Magazine article Information Today

Cutting the Cord ... or Not

Magazine article Information Today

Cutting the Cord ... or Not

Article excerpt

As with most everyone else these days, the small salary raise I received this year was not enough to cover the increasing costs of practically everything else in my life. So these days, I need to take a hard look at my expenses to see where I might be able to make some cuts.

Cutting the Cord

The cable bill seemed to be a good place to start. After all, I don't watch much cable TV--just Jon Stewart and Stephen Colbert, when I can stay awake. I have a Roku box (roku .com), so I start and stop my Netflix and Hulu subscriptions as my available time to sit in front of the TV waxes and wanes. For baseball, I subscribe to MLB.TV.

On a whim, I called my cable provider and asked how much it would cost per month if I just got internet service. After some dithering on the part of the customer service person, I learned that it would be roughly $5 less per month than what I was currently paying for cable TV and the internet. I really do not understand the economics of cable service.

At any rate, I decided to experiment. I bought Mohu's Leaf antenna (gomohu.com) to see what channels I could pick up over the air. Alas, I live in a condo tower that faces another condo tower. After trying the antenna in several locations around my unit, it seemed as if the only local channel that came in reliably was the FOX network affiliate.

Clearly, this was not going to work ... at least, not for me. (I still recommend trying the Leaf if you're thinking of dropping cable. I gave mine to No. 2 Son, who shares an apartment with a couple of roommates in Washington, D.C. They're on a higher floor, in a corner, with more open space, and they are able to pull in a wide range of channels with the antenna.)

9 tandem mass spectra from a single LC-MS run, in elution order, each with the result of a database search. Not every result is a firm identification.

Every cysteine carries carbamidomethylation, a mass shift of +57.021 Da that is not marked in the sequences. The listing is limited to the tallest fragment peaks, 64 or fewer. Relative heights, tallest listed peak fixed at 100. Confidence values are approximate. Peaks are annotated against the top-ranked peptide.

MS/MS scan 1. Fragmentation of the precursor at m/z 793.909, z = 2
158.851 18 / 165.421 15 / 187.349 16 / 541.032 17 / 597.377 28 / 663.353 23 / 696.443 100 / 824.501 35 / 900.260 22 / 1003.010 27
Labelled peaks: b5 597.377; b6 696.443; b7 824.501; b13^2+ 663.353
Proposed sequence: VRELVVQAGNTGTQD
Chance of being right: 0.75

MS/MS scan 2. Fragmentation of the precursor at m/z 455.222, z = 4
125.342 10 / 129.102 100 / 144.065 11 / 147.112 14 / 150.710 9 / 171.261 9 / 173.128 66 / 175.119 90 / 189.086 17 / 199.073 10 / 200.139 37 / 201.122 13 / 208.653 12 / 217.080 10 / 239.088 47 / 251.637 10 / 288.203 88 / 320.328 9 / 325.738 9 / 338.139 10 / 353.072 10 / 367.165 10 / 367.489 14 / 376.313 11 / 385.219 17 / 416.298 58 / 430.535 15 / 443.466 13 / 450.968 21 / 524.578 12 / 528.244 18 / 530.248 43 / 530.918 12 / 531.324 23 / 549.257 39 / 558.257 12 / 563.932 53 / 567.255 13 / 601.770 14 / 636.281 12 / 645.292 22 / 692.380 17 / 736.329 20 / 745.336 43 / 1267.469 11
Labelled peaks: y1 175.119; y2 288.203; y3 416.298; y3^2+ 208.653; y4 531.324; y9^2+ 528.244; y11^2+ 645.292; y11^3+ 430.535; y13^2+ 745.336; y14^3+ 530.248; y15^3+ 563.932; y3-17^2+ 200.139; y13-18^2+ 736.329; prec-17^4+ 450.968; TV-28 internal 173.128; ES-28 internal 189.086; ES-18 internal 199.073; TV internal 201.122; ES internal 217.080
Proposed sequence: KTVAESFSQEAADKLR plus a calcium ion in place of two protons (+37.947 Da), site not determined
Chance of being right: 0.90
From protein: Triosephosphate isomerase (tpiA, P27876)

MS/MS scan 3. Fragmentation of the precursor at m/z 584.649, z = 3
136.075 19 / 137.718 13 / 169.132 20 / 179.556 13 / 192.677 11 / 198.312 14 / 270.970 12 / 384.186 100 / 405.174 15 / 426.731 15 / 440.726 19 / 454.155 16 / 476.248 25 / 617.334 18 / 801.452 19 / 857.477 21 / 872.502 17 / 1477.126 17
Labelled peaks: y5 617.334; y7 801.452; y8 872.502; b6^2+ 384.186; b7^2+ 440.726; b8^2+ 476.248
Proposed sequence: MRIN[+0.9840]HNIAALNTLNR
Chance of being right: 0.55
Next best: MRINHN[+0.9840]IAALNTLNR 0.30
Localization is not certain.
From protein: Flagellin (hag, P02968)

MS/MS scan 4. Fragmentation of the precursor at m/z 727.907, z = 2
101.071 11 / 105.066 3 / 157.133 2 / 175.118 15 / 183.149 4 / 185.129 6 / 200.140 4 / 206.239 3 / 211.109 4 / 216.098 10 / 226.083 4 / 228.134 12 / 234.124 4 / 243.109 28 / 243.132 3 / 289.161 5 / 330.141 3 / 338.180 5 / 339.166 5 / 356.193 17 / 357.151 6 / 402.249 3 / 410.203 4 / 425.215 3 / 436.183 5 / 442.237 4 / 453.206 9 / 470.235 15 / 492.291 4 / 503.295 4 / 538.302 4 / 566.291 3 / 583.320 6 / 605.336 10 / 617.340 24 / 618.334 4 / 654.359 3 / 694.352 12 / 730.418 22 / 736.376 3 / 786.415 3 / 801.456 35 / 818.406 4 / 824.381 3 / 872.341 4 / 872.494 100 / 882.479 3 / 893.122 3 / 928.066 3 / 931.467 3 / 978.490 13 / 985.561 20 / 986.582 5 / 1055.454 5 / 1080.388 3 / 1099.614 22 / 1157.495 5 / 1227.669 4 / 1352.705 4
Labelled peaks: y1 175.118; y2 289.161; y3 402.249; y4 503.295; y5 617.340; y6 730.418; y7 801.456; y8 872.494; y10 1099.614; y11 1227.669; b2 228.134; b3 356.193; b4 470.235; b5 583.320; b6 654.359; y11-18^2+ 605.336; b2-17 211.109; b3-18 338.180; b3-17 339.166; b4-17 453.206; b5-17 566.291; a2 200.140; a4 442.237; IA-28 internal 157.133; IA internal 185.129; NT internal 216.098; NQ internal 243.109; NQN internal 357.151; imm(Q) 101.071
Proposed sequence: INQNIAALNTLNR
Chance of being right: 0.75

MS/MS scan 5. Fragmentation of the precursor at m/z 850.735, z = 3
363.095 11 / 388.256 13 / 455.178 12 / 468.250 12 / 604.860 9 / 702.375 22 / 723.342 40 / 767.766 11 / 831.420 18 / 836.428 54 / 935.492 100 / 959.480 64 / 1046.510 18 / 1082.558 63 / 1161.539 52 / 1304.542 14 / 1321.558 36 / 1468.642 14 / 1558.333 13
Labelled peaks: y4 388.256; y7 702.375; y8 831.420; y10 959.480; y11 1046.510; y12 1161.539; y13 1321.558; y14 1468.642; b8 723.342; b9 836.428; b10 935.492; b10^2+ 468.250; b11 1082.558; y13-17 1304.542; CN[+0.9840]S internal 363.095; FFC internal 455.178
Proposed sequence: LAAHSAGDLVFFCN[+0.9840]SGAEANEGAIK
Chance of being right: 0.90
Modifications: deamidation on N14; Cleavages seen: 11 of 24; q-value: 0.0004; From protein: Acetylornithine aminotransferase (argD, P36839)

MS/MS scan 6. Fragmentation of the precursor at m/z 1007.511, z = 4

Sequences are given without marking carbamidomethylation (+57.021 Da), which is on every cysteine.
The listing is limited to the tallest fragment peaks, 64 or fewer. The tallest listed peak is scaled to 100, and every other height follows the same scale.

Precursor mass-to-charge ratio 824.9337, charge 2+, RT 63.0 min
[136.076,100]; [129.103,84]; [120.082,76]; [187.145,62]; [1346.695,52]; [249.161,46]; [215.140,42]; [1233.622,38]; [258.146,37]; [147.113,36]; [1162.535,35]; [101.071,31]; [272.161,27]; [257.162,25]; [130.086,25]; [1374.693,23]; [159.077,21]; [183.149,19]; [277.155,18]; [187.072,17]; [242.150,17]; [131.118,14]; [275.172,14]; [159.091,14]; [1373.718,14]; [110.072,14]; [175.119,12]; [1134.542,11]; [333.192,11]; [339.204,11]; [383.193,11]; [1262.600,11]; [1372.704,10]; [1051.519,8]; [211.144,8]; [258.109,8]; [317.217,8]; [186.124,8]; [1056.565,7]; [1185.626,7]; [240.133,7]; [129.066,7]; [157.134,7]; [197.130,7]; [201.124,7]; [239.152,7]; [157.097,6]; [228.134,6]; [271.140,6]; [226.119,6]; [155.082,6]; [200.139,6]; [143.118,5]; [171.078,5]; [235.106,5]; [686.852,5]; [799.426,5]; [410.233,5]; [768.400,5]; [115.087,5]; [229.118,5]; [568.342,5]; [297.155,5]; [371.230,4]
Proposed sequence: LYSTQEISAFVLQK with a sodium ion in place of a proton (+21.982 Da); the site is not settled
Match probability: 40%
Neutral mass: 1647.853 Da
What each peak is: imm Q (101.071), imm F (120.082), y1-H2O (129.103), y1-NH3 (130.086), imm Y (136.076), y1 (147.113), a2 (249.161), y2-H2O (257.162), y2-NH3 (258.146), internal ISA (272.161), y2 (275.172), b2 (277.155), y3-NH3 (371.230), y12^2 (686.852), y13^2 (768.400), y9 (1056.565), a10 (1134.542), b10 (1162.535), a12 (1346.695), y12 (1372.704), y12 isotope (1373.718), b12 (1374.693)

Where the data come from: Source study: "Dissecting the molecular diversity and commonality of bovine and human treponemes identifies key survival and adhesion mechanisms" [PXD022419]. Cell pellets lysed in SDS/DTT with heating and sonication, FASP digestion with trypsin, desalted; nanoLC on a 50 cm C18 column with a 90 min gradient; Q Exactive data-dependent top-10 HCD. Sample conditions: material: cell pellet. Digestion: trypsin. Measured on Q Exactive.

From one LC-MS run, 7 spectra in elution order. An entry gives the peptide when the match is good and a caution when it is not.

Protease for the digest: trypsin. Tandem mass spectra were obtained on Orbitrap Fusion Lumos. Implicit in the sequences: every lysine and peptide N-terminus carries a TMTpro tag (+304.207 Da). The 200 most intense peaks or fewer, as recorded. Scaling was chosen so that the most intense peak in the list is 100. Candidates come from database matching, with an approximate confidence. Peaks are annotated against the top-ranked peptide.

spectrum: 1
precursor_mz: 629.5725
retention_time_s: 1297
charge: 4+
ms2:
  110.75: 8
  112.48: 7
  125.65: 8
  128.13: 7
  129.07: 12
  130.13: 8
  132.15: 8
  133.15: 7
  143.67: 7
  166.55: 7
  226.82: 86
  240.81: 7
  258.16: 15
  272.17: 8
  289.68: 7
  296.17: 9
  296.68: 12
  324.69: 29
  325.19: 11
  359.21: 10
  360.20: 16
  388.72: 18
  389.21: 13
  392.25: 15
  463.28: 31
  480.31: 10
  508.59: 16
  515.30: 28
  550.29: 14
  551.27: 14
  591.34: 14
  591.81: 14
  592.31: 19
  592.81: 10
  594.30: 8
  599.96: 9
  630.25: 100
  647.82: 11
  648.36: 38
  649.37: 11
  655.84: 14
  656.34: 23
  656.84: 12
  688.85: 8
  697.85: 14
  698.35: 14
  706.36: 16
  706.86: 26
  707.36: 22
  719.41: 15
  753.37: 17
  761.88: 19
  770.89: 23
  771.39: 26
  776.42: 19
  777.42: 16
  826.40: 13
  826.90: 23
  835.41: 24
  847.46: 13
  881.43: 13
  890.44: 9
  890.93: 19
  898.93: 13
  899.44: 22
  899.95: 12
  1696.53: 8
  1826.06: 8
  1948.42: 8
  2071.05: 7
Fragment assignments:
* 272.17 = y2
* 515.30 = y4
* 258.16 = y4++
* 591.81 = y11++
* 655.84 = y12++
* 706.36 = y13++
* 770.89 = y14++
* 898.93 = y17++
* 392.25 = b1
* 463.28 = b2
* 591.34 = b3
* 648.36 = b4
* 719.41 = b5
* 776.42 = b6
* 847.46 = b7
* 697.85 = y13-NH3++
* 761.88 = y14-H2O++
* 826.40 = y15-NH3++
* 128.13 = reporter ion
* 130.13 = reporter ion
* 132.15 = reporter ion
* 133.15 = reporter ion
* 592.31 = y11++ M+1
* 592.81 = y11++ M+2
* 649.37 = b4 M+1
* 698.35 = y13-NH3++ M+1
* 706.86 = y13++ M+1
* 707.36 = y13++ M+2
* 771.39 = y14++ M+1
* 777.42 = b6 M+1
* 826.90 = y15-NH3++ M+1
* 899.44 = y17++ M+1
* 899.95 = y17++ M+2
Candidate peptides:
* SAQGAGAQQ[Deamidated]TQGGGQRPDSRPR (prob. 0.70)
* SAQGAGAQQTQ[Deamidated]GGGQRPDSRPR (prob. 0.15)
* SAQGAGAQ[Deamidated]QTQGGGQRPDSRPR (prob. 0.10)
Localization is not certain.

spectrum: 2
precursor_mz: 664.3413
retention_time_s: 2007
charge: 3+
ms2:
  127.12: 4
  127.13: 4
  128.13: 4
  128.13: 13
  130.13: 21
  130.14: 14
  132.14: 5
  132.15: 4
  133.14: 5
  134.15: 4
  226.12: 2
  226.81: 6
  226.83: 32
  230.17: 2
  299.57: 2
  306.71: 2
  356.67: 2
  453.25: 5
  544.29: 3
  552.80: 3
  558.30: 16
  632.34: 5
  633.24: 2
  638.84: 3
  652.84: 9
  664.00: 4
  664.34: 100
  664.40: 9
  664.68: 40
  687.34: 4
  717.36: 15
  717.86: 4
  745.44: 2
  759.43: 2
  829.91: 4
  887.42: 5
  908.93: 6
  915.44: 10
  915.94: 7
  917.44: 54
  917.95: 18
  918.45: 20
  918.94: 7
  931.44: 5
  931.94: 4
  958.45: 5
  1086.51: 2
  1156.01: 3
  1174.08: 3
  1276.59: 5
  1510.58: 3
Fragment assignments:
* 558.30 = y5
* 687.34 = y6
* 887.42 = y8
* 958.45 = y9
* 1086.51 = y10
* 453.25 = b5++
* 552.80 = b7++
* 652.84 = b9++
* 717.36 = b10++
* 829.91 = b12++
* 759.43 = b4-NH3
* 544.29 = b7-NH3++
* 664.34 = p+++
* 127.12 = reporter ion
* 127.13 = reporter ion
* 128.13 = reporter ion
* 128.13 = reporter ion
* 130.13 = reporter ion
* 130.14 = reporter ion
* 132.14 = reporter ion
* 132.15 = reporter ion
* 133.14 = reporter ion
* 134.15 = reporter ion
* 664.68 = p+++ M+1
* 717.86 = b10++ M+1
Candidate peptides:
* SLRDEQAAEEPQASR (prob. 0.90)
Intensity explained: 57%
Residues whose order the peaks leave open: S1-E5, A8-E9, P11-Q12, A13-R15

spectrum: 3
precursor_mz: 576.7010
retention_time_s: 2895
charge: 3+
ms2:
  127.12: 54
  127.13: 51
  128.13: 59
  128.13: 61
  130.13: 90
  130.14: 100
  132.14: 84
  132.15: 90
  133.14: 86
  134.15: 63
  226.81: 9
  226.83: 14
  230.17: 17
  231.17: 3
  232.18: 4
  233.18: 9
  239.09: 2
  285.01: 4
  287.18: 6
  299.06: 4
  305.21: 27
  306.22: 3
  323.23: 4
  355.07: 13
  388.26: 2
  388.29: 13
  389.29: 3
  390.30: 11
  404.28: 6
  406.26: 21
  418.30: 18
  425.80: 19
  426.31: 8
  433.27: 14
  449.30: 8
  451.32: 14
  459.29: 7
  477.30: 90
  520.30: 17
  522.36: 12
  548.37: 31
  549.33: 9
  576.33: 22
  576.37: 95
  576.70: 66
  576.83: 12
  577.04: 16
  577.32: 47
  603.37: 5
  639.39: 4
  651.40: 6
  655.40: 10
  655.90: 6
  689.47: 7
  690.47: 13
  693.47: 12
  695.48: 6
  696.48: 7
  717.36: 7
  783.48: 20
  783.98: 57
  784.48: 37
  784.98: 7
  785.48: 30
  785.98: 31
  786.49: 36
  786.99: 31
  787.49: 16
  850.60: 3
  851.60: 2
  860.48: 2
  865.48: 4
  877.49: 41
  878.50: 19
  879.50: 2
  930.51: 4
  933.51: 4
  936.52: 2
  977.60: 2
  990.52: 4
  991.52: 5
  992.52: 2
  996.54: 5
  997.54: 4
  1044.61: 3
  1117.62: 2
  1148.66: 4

I called the cable provider again (because, you know, I really enjoy sitting there for a protracted period of time in the hold queue, listening to elevator music punctuated by declarations of how important my call is to the company). It took being passed around to two other customer service reps to learn that I could drop my cable service down to the basic tier--local channels only--and save somewhere between $10 and $15 a month. I decided to give this a try.

For the Love of Sports

I'd forgotten to include sports in my calculation. Professional sports are not available on "local" channels. It's not that I'm a super voracious sports fan who spends hours in front of the tube watching anything and everything. To be perfectly honest, I'm kind of lukewarm about football, basketball, and hockey--everything except baseball, about which I'm passionate ... passionate enough to pay for an MLB.TV subscription. The magic of the internet makes it possible to watch baseball on the television, the computer, and every mobile device I own.

But here's the dirty little secret about MLB.TV: Due to the Byzantine blackout rules of Major League Baseball (MLB; mlb.mlb.com/mlb/help/ faq_blackout.jsp), you can't watch any games in which your local teams are playing. Here in the Washington, D.C., metro area, MLB.TV subscribers are blocked from watching any Baltimore Orioles or Washington Nationals games.

All About the Benjamins

As you may suspect, this is about money. The short explanation is that MLB receives vast quantities of cash via contracts with regional sports networks, which make vast quantities of cash by selling advertising. …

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